by Thanissaro Bhikkhu might help to shed some more light onto why the Venerable Thanissaro teaches anatta
in this way. Furthermore, I feel that one thing which should always be kept in mind is that the purpose of the Buddha's path is not to clone someone else's insights but to develop our own. The point I believe Thanissaro Bhikkhu is trying to convey with his "Not-self Strategy" is that one should not only study the teachings but put them into practice as well. It is only then that one is able to know, through their own experience, these same insights.
- "The Lord Buddha taught that his Dhamma, when placed in the heart of an ordinary run-of-the-mill person, is bound to be thoroughly corrupted, but if placed in the heart of a Noble One, it is bound to be genuinely pure & authentic, something that at the same time can be neither effaced nor obscured.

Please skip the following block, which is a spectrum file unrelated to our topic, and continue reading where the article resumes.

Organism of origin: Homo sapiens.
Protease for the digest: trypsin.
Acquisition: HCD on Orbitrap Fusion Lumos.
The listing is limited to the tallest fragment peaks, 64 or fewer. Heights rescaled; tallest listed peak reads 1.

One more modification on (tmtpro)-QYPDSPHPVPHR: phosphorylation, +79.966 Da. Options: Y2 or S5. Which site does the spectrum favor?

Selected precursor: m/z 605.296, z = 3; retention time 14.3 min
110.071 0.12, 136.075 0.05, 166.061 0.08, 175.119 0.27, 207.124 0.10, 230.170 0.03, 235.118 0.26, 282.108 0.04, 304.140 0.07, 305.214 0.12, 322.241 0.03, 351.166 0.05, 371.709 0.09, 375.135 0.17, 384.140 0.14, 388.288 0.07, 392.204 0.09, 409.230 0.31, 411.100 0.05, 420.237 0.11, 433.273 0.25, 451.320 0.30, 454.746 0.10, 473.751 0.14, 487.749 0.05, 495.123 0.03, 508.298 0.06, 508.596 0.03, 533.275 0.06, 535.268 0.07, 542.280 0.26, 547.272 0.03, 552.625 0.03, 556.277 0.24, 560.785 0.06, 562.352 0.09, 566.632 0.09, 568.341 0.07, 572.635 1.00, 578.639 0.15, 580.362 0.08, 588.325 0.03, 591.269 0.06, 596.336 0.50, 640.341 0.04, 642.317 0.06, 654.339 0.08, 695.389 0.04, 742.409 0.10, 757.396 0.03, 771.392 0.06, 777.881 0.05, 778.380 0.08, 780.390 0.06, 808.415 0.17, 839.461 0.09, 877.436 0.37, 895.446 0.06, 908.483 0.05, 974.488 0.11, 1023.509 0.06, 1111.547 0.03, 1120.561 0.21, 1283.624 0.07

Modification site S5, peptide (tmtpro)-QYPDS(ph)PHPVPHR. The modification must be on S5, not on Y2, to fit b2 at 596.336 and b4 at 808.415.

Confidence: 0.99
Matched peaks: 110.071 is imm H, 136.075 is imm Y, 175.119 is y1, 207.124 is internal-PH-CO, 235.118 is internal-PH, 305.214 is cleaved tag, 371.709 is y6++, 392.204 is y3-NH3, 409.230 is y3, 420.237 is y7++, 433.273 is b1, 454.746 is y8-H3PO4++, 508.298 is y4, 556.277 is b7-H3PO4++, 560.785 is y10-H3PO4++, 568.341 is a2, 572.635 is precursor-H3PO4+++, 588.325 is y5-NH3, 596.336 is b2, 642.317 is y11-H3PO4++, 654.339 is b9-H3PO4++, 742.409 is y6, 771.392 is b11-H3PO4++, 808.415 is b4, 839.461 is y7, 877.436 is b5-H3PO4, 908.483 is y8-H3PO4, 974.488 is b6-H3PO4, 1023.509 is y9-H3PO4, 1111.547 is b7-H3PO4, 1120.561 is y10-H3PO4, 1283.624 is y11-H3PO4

So as long as we are devoting ourselves merely to the theoretical study of the Dhamma, it can't serve us well. Only when we have trained our hearts to eliminate their 'chameleons' — their defilements — will it benefit us in full measure. And only then will the true Dhamma be kept pure, free from distortions & deviations from its original principles" (Phra Ajaan Mun Bhuuridatto).
I hope that I have not misrepresented the Venerable Thanissaro or the Dhamma as expounded by the Blessed One in any way.